Archive for January, 2008

Recognizing transit state

Posted in meditation on January 29, 2008 by ewakening

The sure way to recognize the transit state is to never assume that you are not in it at this moment.

— E.J. Gold, The American Book of the Dead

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U.G. on Death

Posted in gurus on January 24, 2008 by ewakening

Once a very old gentleman, ninety-five years old, who was considered to be a great spiritual man and who taught the great scriptures all the time to his followers, came to see me. He heard that I was there in that town. He came to me and asked me two questions. He asked me, “What is the meaning of life? I have written hundreds of books telling people all about the meaning and purpose of life, quoting all the scriptures and interpreting them. I haven’t understood the meaning of life. You are the one who can give an answer to me.” I told him, “Look, you are ninety-five years old and you haven’t understood the meaning of life. When are you going to understand the meaning of life? There may not be any meaning to life at all.” The next question he asked me was, “I have lived ninety-five years and I am going to die one of these days. I want to know what will happen after my death.” I said, “You may not live long to know anything about death. You have to die now. Are you ready to die?” As long as you are asking the question, “What is death?” or “What is there after death?” you are already dead. These are all dead questions. A living man would never ask those questions.

— U.G. Krishnamurti (7.9.18 – 3.22.07)

Death and Rebirth (Osho)

Posted in gurus on January 23, 2008 by ewakening


Have you observed that if you look inside, time exists not? If you look outside there is time, but if you look inside there is no time. Have you not felt it sometimes, sitting silently with closed eyes — that inside you have not aged at all? Inside you remain the same as when you were a child, or as when you were young. Inside nothing has changed: the face is wrinkled by age, the hairs have gone gray, death is approaching — this is all from the outside. If you look in the mirror then of course there are signs that much time has passed, that very little is left, that sooner or later you will be gone. But look within: there has never been any time there.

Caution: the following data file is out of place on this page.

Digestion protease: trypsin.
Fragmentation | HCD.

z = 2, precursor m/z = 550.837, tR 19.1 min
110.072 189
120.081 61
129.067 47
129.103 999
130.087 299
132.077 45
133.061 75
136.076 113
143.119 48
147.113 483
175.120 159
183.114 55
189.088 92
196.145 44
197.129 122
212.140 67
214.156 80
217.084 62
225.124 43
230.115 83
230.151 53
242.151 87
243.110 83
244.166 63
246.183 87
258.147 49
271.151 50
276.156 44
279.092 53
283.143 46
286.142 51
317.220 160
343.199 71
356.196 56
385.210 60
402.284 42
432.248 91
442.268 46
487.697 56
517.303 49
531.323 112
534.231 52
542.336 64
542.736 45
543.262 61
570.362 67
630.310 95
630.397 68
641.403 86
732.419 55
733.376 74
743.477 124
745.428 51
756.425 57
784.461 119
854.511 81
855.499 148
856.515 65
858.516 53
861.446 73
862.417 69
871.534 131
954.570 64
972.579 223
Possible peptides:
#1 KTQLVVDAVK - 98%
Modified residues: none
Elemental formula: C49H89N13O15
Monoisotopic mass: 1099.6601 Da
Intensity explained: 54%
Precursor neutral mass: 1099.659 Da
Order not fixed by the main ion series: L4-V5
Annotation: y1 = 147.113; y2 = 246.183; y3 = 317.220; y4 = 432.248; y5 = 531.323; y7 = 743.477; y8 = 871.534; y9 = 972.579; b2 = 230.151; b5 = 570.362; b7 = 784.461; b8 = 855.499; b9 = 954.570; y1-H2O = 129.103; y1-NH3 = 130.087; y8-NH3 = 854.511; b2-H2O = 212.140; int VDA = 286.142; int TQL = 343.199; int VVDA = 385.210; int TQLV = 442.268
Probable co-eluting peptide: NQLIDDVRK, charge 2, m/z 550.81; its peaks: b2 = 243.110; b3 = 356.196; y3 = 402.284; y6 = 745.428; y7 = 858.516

You are born, but not yet really born. A rebirth is needed; you have to be twice-born. The first birth is only the physical birth, the second birth is the real birth: the spiritual birth. You have to come to know yourself, who you are. You have to ask this question: Who am I? And while life is there, why not enquire into life itself? Why bother about death? When it comes, you can face it and you can know it. Don’t miss this opportunity of knowing life while life surrounds you.

One birth has been given to you by your parents, the other birth is waiting. It has to be given to you by yourself. You have to father and mother yourself. Then your whole energy is turning in — it becomes an inner circle.

Barrier to inner awakening

Posted in meditation on January 12, 2008 by ewakening

The greatest barrier to inner awakening is having an opinion about oneself.

If one could die completely to all attachments right now, then awakening would immediately be attained.

— Shaykh Fadhlalla Haeri, Elements of Sufism

Work ideas vs. sleep ideas

Posted in gurdjieff on January 9, 2008 by ewakening

All ideas of the work begin with the idea of sleep and the possibility of waking. All other ideas may be clever or elaborate but they are all ideas of sleeping people produced for other sleeping people.

— Ouspensky, from Conscience: The Search for Truth

Terms and Reality

Posted in Uncategorized on January 7, 2008 by ewakening

It should be clear that if terms represent reality, the reality is independent of the terms. Since terminology usually goes along with a way of thinking, people who first get a glimpse of reality through a particular thought system and terminology often get into this confusion. They think a different system with a different terminology is representing a different reality. One of the reasons for reading widely is that it helps to distinguish between the terms and what the terms refer to.

— Sri Madhava Ashish, qtd. in In Search of the Unitive Vision by Seymour Ginsburg